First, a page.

From the originally spacious apartment at 12 Klatovská Street, which belonged to the Vogl family, only the dining room and living room have been preserved. The adaptation of the apartment, based on the design by Adolf Loos, was made in 1928 for the paediatrician Dr Josef Vogl and his wife Štěpánka, who was the daughter of the house owner. The interior was created in the apartment of one of Loos’ previous designs from 1908. At that time, Loos had designed the space for the family of entrepreneur Otto Beck. Otto Beck later moved, together with the furniture designed by Loos, to the Müller’s house at 2 Náměstí Míru. Twenty years later, Adolf Loos redesigned this same interior for the family of Dr Vogl. This time, however, he included a doctor’s office with a waiting room and an X-ray workplace. Unfortunately, the medical section of the apartment was destroyed, together with the bedroom and children’s room, which were located in the private areas of the apartment.

The preserved lounge still boasts its decoration by means of a cherry wood veneer, with built-in frames for Japanese wood-engravings, and the adjoining strip of dark green wallpaper. In the axis of the front section of the living room, Loos created a distinctive feature typical of his designs – a fireplace made of red bricks, with a mirror wall placed above it, the whole of which was then lined by half columns of shell-covered marble. The dining room offers a view of the yellow travertine walls and yet another mirror wall, which is positioned just above the buffet counter. The Vogls fled in exile to escape the Nazis. After the war, they were forced to flee from Pilsen once again, this time to escape the new communist regime.

The preserved premises of their apartment was then used as offices, as well as a headquarters space and a meeting room. The current owner of the apartment is the city of Pilsen, and demanding restoration efforts were completed in 2014. Both rooms are now furnished with the exact replicas of the original free-standing furniture. A team of architects led by the Professor of Architecture, Václav Girsa, is responsible for the design of the reconstructed apartment.

  • Candle Holders

    The swan-shaped candle holders are a drastic rejection of the decorative arts. However, this was not Loos’ first time implementing such candle holders in one of his interior designs. He also had them installed in Vienna and Brno.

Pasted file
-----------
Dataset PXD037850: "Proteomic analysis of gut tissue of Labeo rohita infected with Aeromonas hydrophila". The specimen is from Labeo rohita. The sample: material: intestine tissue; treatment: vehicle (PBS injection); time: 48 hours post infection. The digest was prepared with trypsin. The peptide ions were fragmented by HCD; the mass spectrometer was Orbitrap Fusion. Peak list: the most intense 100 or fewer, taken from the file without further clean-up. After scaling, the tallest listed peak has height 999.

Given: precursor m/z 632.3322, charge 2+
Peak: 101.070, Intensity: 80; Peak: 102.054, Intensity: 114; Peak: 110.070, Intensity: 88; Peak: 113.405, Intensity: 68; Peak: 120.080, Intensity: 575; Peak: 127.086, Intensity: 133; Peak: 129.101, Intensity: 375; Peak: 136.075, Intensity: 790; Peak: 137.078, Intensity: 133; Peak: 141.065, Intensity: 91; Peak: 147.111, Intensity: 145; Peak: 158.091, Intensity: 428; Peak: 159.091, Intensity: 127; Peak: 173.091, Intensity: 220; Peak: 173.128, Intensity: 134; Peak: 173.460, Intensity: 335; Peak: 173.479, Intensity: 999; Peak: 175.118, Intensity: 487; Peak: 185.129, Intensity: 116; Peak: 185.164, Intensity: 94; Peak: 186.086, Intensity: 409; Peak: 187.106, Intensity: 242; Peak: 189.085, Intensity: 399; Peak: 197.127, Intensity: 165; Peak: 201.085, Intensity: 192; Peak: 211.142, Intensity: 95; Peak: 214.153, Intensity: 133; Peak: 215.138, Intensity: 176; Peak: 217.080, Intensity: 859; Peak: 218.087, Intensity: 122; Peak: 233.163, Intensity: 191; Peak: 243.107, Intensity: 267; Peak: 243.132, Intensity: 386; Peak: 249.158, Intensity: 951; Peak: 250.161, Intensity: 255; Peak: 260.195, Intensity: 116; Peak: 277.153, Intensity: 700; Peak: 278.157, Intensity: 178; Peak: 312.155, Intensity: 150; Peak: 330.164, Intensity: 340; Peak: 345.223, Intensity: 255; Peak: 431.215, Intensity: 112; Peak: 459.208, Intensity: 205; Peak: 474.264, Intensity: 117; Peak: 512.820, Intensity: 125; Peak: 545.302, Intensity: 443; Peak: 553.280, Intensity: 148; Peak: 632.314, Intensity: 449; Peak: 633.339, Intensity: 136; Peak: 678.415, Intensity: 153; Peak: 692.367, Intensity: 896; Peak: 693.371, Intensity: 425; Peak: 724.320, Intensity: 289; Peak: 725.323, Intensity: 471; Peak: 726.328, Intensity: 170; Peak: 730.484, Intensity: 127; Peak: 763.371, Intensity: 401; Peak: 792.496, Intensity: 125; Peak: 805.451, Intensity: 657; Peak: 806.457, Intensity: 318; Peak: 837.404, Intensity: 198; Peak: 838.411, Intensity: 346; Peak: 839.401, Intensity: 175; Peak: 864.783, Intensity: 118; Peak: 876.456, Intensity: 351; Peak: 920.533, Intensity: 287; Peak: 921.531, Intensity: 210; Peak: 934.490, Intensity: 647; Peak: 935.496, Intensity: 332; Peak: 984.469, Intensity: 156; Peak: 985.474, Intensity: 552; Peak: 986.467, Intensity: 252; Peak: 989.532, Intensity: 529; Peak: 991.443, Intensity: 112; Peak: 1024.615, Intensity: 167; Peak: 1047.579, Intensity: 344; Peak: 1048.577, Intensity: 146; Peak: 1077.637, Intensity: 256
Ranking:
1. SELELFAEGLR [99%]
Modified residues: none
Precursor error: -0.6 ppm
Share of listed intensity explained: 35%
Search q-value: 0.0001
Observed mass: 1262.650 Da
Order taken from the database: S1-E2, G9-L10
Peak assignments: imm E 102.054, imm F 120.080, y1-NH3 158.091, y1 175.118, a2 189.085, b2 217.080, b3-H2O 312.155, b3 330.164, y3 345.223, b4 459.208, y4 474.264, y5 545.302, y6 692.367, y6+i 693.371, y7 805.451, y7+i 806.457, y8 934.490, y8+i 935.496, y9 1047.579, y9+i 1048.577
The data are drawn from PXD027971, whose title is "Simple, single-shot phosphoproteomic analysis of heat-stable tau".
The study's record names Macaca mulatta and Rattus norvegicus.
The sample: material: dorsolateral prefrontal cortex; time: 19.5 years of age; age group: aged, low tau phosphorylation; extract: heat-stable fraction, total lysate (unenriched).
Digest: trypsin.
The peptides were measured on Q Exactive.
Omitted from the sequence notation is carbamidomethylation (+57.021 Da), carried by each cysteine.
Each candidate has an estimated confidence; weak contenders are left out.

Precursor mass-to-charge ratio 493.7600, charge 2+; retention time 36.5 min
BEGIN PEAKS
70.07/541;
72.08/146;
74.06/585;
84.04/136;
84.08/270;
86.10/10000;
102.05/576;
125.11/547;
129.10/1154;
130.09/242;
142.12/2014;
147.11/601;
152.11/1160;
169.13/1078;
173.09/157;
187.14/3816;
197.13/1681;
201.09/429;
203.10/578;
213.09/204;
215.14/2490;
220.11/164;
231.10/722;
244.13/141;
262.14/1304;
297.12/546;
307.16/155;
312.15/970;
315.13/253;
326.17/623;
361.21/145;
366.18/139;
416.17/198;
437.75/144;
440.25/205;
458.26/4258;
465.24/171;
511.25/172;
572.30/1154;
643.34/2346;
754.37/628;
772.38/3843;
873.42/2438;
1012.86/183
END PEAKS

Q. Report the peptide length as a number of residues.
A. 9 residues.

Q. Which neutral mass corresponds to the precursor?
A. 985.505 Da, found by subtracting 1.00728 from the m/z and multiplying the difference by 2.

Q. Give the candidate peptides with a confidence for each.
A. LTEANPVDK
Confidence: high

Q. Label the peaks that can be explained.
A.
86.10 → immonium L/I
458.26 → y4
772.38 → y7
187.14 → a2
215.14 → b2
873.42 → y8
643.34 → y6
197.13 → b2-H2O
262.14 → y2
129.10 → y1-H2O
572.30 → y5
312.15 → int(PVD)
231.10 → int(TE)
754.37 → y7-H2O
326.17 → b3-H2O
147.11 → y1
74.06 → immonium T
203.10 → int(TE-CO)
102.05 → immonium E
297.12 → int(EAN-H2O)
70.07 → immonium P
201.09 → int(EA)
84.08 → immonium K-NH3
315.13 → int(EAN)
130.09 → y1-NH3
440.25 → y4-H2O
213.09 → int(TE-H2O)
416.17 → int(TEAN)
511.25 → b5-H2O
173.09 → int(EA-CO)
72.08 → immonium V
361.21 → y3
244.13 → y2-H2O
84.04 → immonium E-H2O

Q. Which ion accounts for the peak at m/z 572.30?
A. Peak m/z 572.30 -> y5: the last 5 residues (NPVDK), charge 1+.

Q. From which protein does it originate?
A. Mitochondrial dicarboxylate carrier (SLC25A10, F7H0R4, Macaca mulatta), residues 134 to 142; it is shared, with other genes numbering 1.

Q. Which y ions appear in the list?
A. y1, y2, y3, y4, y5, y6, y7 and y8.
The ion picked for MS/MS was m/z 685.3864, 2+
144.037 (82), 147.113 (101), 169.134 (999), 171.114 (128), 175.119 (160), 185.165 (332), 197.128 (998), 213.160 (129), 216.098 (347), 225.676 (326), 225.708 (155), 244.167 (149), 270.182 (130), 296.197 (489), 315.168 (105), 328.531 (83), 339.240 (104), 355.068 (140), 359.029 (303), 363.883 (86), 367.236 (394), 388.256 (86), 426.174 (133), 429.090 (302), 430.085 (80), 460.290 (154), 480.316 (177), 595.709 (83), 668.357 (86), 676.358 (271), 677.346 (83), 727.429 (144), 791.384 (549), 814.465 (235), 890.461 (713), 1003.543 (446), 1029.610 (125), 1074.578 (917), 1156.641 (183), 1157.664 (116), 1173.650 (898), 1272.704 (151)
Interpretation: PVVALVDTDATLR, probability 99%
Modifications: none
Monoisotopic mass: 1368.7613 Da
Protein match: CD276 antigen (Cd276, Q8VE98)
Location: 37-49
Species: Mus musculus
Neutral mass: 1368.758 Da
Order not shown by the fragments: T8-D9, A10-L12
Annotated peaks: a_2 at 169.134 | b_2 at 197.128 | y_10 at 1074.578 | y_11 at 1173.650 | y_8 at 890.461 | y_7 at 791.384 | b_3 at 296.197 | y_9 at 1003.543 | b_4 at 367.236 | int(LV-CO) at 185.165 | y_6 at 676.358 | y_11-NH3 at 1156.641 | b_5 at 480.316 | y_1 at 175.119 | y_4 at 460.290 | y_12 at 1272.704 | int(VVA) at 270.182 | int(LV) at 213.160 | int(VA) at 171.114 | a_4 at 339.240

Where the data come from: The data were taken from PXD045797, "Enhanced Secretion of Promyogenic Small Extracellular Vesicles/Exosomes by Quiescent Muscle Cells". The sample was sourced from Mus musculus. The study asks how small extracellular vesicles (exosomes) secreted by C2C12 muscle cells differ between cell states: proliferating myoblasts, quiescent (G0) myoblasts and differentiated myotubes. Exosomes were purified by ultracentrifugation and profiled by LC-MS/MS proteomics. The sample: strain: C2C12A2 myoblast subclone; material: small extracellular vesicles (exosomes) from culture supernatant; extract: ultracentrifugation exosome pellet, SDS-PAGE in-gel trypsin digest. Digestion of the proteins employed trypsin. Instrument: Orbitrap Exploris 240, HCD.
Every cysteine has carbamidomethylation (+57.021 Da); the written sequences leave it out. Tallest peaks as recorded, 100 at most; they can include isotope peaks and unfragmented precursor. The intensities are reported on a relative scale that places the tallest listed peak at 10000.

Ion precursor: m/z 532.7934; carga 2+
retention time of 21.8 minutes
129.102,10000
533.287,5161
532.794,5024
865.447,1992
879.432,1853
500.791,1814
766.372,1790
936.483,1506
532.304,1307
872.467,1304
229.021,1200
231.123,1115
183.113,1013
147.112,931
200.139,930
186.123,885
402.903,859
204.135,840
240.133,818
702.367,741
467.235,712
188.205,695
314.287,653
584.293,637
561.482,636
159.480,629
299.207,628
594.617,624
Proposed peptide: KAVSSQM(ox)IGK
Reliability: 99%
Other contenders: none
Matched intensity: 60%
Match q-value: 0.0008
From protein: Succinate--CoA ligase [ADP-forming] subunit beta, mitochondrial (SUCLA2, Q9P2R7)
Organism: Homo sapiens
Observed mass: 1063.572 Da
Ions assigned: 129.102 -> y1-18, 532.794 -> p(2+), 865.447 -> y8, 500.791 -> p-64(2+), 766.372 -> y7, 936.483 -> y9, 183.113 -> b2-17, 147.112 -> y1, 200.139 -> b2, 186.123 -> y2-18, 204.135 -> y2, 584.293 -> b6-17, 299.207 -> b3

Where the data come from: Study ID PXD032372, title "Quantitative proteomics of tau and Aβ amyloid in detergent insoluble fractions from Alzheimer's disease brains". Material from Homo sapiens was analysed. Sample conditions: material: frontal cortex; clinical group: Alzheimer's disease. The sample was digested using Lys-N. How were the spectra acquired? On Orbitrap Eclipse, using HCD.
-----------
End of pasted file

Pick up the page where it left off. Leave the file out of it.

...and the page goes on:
• Mirrors

    The positioning of the mirrors above the buffet table and in the side part of the wardrobes creates an interesting optical illusion, making the room feel wider. Moreover, any reflections of light add a sense of luxury and shine to the room.

  • Chandelier

    Adolf Loos was inspired by many things, even in the kitchen. An example of his inspiration is the dining room chandelier, which was made to appear as a bowl for egg whites.

Other interiors

B10 10 Bendova Street
K12 10 Klatovska Street
H58 58 Husova Street
K110 110 Klatovska Street
K19 19 Klatovska Street
P6 6 Placheho Street
K140 140 Klatovska Street
NR22 22 Republic Square
  • B10

    10 Bendova Street
    The Apartment of the Kraus Family

    Accessible Part of
    Guided Tour 1

  • K12

    12 Klatovska Street
    The Apartment of Dr. Vogl

    Accessible Part of
    Guided Tour 1

  • H58

    58 Husova Street
    The Brummel House

    Accessible Part of
    Guided Tour 2

  • K110

    110 Klatovska Street
    The Semler House

    Temporarily closed

  • P6

    6 Placheho Street
    Richard Hirsch's Apartment

    Only open occasionally
    Guided Tour 4

  • K19

    19 Klatovska Street
    Hugo Semler's Apartment

    Only open occasionally
    Guided Tour 4

  • K140

    140 Klatovska Street
    Leo Brummel's Apartment

    Not accessible by the public

  • NR22

    22 Republic Square
    Weiner's Apartment

    Not accessible by the public